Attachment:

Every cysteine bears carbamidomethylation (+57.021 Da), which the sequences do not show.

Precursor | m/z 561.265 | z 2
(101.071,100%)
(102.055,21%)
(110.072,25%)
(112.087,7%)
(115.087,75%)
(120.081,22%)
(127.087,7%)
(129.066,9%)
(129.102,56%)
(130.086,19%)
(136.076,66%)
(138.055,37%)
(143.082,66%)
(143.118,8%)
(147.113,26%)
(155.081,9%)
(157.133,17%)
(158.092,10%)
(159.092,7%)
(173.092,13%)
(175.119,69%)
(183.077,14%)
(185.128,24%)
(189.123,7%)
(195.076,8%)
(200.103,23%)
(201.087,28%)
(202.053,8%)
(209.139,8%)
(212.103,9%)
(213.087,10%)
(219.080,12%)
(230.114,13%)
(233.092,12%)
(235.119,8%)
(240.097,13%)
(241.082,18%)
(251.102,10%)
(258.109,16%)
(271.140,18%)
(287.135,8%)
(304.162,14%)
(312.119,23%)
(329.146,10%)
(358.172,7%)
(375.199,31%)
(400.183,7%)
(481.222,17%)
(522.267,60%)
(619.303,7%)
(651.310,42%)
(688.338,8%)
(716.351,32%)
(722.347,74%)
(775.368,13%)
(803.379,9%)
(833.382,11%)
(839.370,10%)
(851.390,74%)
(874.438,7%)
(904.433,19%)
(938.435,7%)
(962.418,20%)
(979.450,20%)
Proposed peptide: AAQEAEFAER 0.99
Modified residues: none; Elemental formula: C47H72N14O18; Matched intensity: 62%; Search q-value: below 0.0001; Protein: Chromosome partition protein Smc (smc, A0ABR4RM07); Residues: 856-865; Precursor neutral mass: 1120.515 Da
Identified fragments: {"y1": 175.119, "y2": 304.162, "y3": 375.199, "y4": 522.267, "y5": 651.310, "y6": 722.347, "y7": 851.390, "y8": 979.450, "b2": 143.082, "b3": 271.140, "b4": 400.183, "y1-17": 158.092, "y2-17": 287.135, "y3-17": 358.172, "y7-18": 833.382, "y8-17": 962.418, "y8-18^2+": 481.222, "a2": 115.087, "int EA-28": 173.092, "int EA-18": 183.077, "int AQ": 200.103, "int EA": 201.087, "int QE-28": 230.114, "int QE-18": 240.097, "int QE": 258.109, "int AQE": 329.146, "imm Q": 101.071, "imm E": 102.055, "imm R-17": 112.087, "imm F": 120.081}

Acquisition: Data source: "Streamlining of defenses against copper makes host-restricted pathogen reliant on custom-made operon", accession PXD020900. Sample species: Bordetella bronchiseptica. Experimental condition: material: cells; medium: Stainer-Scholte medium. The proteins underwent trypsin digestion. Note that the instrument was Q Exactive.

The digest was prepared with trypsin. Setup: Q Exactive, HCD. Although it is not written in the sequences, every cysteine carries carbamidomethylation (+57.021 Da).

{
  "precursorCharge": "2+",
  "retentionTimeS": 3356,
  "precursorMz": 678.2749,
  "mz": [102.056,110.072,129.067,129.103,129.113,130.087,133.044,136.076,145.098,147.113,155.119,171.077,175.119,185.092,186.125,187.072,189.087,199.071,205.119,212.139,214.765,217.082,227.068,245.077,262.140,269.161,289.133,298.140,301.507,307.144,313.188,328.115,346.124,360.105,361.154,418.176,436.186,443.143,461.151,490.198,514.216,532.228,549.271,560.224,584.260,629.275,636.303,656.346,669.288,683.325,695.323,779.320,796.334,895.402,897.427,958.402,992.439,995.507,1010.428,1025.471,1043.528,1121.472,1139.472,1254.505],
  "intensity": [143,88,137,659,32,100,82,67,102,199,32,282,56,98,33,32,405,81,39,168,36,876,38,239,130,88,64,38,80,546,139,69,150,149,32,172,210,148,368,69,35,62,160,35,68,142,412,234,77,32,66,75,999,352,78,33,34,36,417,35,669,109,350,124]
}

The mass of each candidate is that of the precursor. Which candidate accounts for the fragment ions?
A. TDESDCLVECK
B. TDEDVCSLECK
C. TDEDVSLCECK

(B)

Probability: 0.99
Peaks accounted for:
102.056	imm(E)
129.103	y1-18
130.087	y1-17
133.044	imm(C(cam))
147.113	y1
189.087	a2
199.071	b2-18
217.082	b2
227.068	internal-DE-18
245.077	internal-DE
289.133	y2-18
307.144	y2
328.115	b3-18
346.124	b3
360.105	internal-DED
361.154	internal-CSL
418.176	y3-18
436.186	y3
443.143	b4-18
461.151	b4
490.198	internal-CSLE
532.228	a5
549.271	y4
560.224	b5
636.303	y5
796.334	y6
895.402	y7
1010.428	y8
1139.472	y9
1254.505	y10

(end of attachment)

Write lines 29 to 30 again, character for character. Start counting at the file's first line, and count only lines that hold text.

(201.087,28%)
(202.053,8%)